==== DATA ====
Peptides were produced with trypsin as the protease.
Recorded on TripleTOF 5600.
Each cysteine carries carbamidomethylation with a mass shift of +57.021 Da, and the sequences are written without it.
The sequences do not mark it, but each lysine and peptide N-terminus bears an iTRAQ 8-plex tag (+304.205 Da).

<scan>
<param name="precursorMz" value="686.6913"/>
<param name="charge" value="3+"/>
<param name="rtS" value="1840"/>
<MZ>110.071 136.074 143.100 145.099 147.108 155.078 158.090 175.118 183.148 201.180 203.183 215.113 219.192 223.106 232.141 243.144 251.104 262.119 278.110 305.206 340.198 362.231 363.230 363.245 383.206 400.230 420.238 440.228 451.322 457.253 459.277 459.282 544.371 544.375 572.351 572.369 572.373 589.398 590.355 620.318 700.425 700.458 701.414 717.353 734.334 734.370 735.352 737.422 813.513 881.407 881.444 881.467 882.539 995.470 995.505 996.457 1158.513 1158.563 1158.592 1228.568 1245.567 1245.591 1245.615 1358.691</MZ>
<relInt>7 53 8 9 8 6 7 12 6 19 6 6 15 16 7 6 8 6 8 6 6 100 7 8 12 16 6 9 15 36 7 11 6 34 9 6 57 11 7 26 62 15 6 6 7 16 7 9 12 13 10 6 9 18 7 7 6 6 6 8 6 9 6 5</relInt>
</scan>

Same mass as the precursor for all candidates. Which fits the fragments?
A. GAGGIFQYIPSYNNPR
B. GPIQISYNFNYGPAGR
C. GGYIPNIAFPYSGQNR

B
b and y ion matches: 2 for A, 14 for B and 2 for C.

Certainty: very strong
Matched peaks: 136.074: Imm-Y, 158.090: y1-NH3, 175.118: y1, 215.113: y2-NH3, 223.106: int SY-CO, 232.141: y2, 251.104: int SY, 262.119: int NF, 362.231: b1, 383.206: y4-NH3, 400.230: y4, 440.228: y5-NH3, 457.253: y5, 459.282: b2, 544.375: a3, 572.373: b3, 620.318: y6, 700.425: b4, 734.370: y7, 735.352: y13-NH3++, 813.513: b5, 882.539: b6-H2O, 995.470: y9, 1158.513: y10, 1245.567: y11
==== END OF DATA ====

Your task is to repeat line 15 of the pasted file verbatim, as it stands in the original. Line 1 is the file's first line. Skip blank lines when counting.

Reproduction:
C. GGYIPNIAFPYSGQNR